A comprehensive project named the Clean & Green Pakistan Movement has been planned covering the core areas of tree plantation, solid & liquid waste management, safe drinking water and total hygiene. This project will include a Clean Green Scorecard Index ranking 19 cities in Punjab and Khyber Pakhtunkhwa on cleanliness and greenery standards.

    It is estimated that Pakistanis, use 55 billion polythene bags yearly and are the biggest cause of land and water pollution. Because of this, the government has banned the one time use of these bags. The ban is already effective in Islamabad and will go nationwide in the future.

    Experts recommend that a strict regulatory and monitoring system is essential to ensuring that all of these eco-friendly measures are implemented successfully. They also recommend partnerships with international environmental organizations to boost Pakistan’s environmental efforts.

    Youth training Initiatives
    The PTI government has developed a National Youth Development Framework designed to empower youth socially, economically and politically to address the needs of Pakistan’s growing youth population. A key initiative in this area is Kamyab Jawan (Successful Youth) Programme with a focus on education, skills training, entrepreneurship and civic engagement. The sub-programs in this area focus on 3Es – Education, Employment and Engagement.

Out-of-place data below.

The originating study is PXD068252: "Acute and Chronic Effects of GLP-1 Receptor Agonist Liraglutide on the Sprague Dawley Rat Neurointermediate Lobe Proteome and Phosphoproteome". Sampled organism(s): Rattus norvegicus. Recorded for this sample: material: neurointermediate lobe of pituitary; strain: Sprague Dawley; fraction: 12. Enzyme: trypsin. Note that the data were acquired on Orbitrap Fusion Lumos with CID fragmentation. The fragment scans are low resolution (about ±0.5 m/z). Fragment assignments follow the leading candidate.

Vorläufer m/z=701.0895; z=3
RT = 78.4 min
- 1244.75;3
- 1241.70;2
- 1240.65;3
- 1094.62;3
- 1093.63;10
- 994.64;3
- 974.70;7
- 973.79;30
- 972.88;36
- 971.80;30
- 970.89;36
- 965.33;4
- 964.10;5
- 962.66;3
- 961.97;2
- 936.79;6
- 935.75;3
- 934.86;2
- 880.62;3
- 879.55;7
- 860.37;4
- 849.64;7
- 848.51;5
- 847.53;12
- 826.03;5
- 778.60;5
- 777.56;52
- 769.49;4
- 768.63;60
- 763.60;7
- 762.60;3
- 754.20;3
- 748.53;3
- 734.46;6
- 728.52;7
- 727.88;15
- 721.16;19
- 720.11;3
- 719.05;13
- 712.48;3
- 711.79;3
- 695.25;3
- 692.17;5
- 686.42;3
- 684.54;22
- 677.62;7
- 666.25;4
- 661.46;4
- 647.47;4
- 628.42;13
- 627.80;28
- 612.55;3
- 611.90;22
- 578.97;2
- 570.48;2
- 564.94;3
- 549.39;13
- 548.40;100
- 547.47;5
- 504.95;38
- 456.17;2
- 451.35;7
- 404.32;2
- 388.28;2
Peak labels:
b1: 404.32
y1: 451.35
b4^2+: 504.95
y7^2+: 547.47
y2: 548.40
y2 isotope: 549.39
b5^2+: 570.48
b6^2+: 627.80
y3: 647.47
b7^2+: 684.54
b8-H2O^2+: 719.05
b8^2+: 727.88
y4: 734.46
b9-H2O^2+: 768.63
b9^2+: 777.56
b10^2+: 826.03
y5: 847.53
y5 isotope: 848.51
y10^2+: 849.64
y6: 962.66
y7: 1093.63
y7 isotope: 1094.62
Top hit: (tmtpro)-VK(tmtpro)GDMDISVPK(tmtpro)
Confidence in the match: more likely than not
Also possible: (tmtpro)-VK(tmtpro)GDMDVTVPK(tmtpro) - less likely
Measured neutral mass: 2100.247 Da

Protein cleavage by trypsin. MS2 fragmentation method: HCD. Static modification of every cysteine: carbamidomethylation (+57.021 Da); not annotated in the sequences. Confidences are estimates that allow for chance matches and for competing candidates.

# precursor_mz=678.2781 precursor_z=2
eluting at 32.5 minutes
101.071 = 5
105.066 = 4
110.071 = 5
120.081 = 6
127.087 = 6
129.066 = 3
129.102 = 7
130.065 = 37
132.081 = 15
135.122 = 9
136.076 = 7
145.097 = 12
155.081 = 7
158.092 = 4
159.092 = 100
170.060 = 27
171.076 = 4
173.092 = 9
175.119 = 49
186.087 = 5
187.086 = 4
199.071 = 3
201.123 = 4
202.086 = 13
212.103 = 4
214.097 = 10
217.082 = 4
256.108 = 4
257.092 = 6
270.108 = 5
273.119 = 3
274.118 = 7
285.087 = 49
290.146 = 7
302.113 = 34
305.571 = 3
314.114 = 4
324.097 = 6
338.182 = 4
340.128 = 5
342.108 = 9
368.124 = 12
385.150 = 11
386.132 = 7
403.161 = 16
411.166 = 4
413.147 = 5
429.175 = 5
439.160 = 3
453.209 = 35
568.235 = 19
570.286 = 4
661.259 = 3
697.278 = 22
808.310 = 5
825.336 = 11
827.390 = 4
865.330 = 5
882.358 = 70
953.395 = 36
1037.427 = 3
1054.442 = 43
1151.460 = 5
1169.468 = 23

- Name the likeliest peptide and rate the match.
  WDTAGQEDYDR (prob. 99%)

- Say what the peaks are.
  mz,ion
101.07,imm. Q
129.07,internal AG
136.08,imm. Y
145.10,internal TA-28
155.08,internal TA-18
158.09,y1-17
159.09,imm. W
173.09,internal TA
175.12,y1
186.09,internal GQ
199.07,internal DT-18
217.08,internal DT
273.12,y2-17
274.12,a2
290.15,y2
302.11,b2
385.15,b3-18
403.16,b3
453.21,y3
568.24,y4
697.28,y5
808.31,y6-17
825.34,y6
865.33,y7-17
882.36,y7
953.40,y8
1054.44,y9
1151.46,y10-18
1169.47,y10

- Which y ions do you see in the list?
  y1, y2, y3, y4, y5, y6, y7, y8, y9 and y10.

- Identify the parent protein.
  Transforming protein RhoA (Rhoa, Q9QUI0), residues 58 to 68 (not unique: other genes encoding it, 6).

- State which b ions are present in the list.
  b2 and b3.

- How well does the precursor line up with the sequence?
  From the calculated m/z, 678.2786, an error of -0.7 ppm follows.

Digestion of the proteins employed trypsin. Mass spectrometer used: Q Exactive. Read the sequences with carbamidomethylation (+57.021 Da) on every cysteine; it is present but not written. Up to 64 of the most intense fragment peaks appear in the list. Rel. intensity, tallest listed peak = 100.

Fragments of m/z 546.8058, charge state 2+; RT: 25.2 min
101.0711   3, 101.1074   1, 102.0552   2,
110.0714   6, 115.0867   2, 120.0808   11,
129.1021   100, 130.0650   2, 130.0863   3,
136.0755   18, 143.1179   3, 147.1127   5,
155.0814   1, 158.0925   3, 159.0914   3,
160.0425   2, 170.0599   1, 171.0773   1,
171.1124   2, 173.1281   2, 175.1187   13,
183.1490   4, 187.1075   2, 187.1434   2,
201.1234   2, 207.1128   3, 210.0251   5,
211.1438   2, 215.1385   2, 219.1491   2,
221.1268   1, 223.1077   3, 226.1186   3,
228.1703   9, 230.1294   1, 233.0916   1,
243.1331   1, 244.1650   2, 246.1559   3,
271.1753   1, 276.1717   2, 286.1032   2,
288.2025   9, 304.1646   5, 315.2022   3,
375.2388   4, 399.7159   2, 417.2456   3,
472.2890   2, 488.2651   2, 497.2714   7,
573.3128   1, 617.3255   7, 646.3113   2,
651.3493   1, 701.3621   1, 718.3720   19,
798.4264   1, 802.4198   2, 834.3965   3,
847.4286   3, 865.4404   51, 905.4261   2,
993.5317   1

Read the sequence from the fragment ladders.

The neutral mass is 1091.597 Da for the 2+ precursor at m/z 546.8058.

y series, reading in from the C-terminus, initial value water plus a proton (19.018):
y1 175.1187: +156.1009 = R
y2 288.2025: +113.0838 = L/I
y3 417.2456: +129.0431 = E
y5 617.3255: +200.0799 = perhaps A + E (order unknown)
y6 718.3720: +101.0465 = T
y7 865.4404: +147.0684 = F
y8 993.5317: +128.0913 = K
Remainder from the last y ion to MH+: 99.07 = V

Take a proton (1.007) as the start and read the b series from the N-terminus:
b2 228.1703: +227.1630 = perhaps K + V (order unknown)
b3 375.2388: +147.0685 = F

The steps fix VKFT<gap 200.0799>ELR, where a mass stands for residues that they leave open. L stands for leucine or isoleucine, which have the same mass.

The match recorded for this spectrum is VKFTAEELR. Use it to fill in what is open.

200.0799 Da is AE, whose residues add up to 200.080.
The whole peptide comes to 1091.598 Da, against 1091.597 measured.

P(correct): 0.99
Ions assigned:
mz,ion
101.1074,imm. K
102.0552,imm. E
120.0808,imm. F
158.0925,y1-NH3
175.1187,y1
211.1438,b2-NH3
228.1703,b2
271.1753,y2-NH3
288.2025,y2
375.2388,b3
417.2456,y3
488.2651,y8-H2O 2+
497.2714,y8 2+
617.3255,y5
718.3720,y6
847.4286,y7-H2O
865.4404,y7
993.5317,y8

While these initiatives are encouraging, a question arises as to whether they are sufficient in scope and nature for the vocational training and skills development needs of Pakistan’s youth population which constitutes over 60% of the total population. In addition, knowledgeable observers state that the quality of Pakistan vocational training system must be improved substantially in order to bring it on a par with systems in the developed world.

    Building Naya Pakistan
    Building Naya Pakistan

    Out of School Children In The School
    In his first speech, Imran Khan shone a light on the large number of Pakistani children who are not going to school. He said, “There are countries with less than 25 million people, and we have that many children out of school”.

    Khan’s government has made this one of the priority areas in its first year and has begun to work on a pilot project in Islamabad. As many as 11,000 out of school children have been identified to participate and they will be enrolled in mainstream education institution as well as in non-formal education centers. These soon-to-be students will have free uniforms, textbooks and schools to avoid putting burden on their families.

    This is a beginning but given the huge numbers of out of school youth there is much more to be done to address the out of school need fully and effectively.

    In conclusion, the actions being taken in these five areas on Pakistan’s home front should result in considerable progress over time for the country’s people. Sadly, I must state that there has not been similar movement forward on the peace front.

    I will not go into the details on the reasons for that assessment. Suffice it to say that Pakistan’s relations with India are attenuated at best.

    Given this analysis, my fond hope and wish is that one year from now when I reflect on Imran Khan’s second year in office that I will be able to report solid performance on both the progress front and that peace front. Time will tell whether I will be able to write such a report.

    The writer is an Entrepreneur, Civic Leader, and Thought Leader based in Washington DC. The views expressed here are personal)